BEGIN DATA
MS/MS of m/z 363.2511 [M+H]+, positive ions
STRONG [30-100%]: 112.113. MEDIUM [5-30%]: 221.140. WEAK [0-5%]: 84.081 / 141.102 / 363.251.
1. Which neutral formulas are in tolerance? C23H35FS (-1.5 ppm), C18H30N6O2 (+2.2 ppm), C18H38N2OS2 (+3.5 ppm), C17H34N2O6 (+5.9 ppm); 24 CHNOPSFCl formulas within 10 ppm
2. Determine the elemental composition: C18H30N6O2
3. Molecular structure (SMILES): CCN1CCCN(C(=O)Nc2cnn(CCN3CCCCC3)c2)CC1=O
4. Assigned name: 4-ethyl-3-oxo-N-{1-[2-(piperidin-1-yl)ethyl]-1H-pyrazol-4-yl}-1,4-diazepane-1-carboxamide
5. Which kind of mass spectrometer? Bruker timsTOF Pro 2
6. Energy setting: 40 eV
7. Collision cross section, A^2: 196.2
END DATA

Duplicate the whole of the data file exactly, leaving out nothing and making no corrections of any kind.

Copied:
MS/MS of m/z 363.2511 [M+H]+, positive ions
STRONG [30-100%]: 112.113. MEDIUM [5-30%]: 221.140. WEAK [0-5%]: 84.081 / 141.102 / 363.251.
1. Which neutral formulas are in tolerance? C23H35FS (-1.5 ppm), C18H30N6O2 (+2.2 ppm), C18H38N2OS2 (+3.5 ppm), C17H34N2O6 (+5.9 ppm); 24 CHNOPSFCl formulas within 10 ppm
2. Determine the elemental composition: C18H30N6O2
3. Molecular structure (SMILES): CCN1CCCN(C(=O)Nc2cnn(CCN3CCCCC3)c2)CC1=O
4. Assigned name: 4-ethyl-3-oxo-N-{1-[2-(piperidin-1-yl)ethyl]-1H-pyrazol-4-yl}-1,4-diazepane-1-carboxamide
5. Which kind of mass spectrometer? Bruker timsTOF Pro 2
6. Energy setting: 40 eV
7. Collision cross section, A^2: 196.2